lloyd, e-mail, 31.10.2012 00:02

this for Don Tillery- you might want to check out the U.S.A.F. museum. they have a bare metal bird of one flown by 2nd Lt. phil Rassmussen during Pearl harbor attack.


lloyd, e-mail, 31.10.2012 00:00

this for Don Tillery- you might want to check out the U.S.A.F. museum. they have a bare metal bird of one flown by 2nd Lt. phil Rassmussen during Pearl harbor attack.


Klaatu83, e-mail, 27.07.2012 02:38

One big difference between the P-36 and P-40 was that the P-36 was basically a pre-war fighter which lacked armor and self-sealing fuel tanks. Operational versions of the P-40 Tomahawk, Kittyhawk and Warhawk included those items, all of which added considerable weight. Any comparisons of the performance of the P-36 against that of the P-40 must take that factor into consideration.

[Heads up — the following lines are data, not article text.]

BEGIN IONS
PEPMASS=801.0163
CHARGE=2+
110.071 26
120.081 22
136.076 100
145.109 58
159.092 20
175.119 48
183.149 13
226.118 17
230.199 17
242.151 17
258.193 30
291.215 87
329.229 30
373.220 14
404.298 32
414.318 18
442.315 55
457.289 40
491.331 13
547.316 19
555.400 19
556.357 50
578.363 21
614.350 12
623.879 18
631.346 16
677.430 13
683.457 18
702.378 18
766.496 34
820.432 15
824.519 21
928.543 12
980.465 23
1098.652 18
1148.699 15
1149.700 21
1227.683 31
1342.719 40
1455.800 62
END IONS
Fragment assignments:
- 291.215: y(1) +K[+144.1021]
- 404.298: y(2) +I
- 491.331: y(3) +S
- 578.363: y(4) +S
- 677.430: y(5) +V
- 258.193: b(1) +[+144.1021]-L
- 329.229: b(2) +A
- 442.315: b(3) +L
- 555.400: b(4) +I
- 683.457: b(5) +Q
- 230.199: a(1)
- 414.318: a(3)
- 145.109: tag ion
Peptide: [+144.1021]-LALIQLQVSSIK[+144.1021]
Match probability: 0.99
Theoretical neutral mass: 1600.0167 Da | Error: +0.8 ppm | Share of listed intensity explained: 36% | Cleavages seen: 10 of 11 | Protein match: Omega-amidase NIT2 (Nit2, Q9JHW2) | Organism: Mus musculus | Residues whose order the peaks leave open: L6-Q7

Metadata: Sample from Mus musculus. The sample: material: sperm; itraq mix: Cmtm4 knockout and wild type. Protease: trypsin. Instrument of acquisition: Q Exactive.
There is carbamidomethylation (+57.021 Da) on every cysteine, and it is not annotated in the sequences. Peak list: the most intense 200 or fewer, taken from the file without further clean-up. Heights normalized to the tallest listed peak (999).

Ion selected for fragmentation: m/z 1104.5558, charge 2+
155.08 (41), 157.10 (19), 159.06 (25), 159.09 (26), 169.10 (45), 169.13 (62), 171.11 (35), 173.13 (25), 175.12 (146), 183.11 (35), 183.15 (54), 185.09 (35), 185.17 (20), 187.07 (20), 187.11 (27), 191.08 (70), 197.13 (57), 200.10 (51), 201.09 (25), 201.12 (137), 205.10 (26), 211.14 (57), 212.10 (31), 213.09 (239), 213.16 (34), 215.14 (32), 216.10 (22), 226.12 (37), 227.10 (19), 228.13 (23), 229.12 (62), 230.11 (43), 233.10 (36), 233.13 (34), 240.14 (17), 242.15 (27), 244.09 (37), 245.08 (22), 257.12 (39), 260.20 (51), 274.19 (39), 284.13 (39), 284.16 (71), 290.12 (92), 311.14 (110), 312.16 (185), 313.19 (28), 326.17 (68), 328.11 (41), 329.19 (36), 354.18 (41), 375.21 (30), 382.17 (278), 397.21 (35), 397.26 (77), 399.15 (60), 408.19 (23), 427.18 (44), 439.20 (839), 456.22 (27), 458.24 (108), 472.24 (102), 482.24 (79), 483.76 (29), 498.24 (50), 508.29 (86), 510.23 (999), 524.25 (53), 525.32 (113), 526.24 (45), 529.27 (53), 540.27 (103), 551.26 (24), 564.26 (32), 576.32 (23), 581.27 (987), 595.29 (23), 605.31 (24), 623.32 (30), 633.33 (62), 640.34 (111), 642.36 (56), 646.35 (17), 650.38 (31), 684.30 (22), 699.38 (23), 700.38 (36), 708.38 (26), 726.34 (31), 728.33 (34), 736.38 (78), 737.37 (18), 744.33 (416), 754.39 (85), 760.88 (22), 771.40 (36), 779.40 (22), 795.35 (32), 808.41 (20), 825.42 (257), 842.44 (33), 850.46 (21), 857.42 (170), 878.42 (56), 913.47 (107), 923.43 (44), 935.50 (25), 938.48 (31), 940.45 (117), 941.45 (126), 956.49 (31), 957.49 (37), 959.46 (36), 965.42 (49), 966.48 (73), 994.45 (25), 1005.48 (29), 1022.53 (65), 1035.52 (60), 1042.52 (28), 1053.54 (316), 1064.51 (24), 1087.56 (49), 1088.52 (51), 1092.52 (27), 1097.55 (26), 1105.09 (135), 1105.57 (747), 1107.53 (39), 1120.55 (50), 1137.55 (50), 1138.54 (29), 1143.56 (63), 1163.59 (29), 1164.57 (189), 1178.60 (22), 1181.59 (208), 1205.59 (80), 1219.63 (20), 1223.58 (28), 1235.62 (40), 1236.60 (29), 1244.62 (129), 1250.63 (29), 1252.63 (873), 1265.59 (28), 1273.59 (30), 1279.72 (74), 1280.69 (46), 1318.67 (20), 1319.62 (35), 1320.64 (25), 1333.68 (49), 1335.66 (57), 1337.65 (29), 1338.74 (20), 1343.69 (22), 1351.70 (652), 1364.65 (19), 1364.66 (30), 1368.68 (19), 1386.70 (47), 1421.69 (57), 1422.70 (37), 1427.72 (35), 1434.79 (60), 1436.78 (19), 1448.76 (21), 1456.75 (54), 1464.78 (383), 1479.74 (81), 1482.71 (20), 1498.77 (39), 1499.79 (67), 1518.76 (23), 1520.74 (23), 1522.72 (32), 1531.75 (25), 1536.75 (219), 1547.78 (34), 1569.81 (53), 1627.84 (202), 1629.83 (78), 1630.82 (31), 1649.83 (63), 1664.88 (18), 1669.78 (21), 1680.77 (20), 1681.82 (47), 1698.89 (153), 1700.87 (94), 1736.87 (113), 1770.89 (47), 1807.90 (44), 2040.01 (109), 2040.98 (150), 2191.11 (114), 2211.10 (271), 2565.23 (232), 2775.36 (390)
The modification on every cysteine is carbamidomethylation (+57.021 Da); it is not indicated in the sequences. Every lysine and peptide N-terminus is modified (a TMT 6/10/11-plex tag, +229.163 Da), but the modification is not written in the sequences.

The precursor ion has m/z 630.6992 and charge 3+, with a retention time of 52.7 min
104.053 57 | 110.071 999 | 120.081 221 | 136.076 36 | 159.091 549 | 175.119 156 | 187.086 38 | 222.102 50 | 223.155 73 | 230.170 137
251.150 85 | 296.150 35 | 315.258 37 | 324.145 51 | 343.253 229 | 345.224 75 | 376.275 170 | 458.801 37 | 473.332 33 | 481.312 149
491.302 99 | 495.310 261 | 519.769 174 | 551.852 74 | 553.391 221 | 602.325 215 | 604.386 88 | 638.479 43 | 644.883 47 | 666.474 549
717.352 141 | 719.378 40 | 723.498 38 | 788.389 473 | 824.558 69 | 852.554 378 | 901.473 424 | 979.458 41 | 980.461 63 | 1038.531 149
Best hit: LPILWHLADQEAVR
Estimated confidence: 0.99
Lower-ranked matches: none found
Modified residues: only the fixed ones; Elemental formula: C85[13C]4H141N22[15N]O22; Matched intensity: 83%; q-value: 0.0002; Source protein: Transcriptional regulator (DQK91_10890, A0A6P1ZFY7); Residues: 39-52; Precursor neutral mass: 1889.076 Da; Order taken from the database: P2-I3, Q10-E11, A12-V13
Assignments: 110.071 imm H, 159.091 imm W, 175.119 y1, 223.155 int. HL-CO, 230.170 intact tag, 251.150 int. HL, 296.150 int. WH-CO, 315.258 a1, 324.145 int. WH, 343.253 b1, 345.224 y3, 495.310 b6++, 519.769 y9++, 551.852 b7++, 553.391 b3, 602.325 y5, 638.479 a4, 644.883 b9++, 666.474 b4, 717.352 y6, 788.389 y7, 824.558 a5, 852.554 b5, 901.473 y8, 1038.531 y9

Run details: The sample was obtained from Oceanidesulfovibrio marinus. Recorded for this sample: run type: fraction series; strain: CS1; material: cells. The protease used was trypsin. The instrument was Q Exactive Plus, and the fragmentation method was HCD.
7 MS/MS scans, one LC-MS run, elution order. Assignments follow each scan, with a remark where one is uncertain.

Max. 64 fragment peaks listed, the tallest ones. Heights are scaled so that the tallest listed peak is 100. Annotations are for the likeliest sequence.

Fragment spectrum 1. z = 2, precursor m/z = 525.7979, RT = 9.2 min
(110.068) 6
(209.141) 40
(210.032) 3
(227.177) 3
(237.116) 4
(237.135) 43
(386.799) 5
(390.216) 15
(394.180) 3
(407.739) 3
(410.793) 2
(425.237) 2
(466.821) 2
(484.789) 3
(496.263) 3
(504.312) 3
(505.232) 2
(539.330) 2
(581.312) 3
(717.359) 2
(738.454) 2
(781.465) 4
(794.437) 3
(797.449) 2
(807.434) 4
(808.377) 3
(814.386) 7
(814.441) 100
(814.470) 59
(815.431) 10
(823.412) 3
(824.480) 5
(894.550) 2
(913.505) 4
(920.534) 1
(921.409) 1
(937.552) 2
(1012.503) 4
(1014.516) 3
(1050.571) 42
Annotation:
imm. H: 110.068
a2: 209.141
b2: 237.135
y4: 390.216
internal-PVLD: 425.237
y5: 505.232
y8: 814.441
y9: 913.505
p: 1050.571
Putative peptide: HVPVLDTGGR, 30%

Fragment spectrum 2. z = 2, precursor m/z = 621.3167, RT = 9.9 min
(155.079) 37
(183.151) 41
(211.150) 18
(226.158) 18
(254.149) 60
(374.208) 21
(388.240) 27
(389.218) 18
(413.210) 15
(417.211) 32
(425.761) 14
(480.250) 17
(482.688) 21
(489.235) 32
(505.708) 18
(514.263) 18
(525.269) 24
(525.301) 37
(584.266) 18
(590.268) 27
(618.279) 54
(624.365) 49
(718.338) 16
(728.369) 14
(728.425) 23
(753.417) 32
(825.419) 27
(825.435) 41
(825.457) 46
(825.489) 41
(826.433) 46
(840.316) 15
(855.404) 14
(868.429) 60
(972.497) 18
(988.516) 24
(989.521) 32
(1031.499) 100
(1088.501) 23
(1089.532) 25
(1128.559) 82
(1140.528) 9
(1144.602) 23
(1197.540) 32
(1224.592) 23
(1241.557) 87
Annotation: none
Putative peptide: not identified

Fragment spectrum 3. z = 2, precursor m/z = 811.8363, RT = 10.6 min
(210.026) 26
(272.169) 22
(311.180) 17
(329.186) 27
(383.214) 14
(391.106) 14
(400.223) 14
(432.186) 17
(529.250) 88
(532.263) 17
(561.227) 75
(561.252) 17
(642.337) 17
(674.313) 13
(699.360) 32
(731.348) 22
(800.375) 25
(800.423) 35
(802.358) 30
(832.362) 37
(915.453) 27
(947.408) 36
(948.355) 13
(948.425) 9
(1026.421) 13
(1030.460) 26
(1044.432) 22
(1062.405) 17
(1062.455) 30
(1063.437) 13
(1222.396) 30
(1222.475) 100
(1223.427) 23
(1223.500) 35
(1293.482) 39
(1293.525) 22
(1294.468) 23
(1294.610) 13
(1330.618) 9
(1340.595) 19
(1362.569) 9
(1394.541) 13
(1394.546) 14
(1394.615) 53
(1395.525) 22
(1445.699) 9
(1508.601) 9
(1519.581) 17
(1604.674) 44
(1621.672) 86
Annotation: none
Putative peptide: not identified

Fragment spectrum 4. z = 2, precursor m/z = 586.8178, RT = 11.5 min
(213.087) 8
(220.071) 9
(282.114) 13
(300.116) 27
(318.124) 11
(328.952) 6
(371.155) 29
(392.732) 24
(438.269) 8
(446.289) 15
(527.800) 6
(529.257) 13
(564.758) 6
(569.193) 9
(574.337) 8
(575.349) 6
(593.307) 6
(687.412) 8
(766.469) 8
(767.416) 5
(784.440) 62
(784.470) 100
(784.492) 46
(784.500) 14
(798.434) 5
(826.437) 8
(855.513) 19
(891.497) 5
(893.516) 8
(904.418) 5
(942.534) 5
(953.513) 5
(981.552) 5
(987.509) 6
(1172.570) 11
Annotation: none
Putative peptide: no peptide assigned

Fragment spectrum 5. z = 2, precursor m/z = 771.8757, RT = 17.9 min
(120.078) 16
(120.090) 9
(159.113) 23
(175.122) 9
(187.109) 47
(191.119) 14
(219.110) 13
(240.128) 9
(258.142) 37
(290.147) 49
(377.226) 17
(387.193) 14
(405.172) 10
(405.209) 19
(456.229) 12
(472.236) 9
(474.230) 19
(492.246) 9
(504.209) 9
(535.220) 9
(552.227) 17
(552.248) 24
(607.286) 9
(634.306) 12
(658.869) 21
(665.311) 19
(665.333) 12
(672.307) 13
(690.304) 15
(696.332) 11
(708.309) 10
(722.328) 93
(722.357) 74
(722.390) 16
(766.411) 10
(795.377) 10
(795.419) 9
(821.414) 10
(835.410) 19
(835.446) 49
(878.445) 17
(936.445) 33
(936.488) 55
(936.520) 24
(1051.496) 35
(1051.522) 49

Hiroyuki Takeuchi, e-mail, 23.03.2012 11:13

IJAAF pilots who flew in Burma lists the RAF Mohawks as the most formidable enemy in a close in dogfight. The RAF pilots would not "hit and run" but would challenge the Hayabusas in one to one combat and the Mohawks, though a little heavier, were more powerful and better armed, so I think in the same way that Zero pilots respected the Wildcats, the Mohawks were respected by the IJAAF pilots.


James Reed, e-mail, 17.03.2012 17:45

Charles Lindbergh had a P-36 (and for a short while, a P-35), assigned to him for personal transportation in 1938-39 as Colonel in the Army Air Corps doing NACA work and involved in research with the various aircraft manufacturers. He made numerous comments about their shortcomings in his Wartime Journals, compared to German fighters (which he had seen /flown in Germany visits).